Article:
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The benefits of hyaluronic acid are many and it is a natural substance that we can find in many parts of our body. An example? The fluids of our eyes and joints. It works in part as a "shock absorber" but also as a lubricant for joints and other tissues. 

Furthermore, different variants of hyaluronic acid are used in the field of aesthetics and cosmetics. But also medicine, since hyaluronic acid has a regenerating effect on tissues and tends to reduce swelling.

Hyaluronic acid injections are approved by scientific committees for a variety of uses. These include cataracts, osteoarthritis, but also the treatment of facial wrinkles. People also tend to take hyaluronic acid via supplements, or apply it to the skin in the form of a serum to fight aging. But its effects don't stop there, because hyaluronic acid also works well in contrasting pathologies such as gastroesophageal reflux. There are various benefits.

How hyaluronic acid works: the fields in which it is most effective

Hyaluronic acid has proven its effectiveness in several areas. Primarily, in the treatment of cataracts by injection into the eye during eye surgery. Furthermore, it reduces swelling and inflammation of the oral cavity mucosa, where it is taken in the form of a gel. But that's not all, because hyaluronic acid is widely used in cosmetics and aesthetic medicine, where its injections into facial wrinkles reduce facial wrinkles (or eliminate them, if they are superficial) for over a year. However, it is not clear whether the same effect is also obtained by taking supplements, or by applying specific creams to the face.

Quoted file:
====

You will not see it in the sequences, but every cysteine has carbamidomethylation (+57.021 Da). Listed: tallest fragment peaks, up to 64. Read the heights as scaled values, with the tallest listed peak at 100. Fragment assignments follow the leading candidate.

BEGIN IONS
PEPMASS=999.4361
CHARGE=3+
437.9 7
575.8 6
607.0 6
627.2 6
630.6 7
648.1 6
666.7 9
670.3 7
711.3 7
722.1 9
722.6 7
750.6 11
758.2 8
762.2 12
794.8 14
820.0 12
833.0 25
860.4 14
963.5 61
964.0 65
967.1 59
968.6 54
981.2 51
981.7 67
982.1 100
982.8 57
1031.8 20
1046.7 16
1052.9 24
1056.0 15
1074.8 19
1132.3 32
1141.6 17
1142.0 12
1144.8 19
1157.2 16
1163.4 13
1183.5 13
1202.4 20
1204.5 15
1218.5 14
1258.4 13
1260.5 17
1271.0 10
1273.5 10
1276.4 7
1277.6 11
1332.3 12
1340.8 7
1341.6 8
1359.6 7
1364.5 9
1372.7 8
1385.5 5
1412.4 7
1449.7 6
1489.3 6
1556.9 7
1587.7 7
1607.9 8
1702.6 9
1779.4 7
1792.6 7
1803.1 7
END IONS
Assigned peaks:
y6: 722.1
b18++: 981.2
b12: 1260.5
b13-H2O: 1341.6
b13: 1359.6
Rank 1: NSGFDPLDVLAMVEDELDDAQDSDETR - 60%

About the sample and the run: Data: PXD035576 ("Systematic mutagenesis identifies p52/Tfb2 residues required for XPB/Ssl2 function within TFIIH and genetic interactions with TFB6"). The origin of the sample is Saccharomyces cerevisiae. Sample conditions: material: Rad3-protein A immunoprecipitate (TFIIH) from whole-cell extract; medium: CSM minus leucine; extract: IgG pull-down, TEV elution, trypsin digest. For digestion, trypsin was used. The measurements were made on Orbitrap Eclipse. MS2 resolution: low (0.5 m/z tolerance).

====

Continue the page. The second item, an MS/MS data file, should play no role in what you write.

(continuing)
Another very common use is to use it in drops to reduce dry eyes. And, as we said, to inject it into the joints to reduce the effects of osteoarthritis, reducing pain and soreness. Again, it's unclear whether similar results are achieved by taking supplements.

Side effects of hyaluronic acid: do they exist? And what are they?

The side effects of hyaluronic acid exist – even if they are few – and depend on the way it is taken. For example, taken in supplement form it tends to be very safe, although there have been rare reports of allergic reactions. The same can be said when taking acid with creams or serums. However, there are not enough studies to determine its effects during pregnancy and breastfeeding, therefore its use is not recommended in those cases for complete safety. It is also unknown if it is transmitted with milk.

In case of scleroderma of the skin or connective tissue, the application of hyaluronic acid can cause ulcers, therefore its use is also not recommended in this case. There is also not enough information about his interactions.

How much hyaluronic acid to take? The dosage

Hyaluronic acid injections are recommended for various pathologies, but performed by healthcare personnel. Hyaluronic acid is also available in several topical products, including creams, gels, mouthwashes, and eye drops. In supplements, there are no reliable sources on appropriate doses. In general, it must be borne in mind that the dosage is important, therefore it is advisable to follow the instructions of the medical staff or, in the case of supplements, the package leaflet.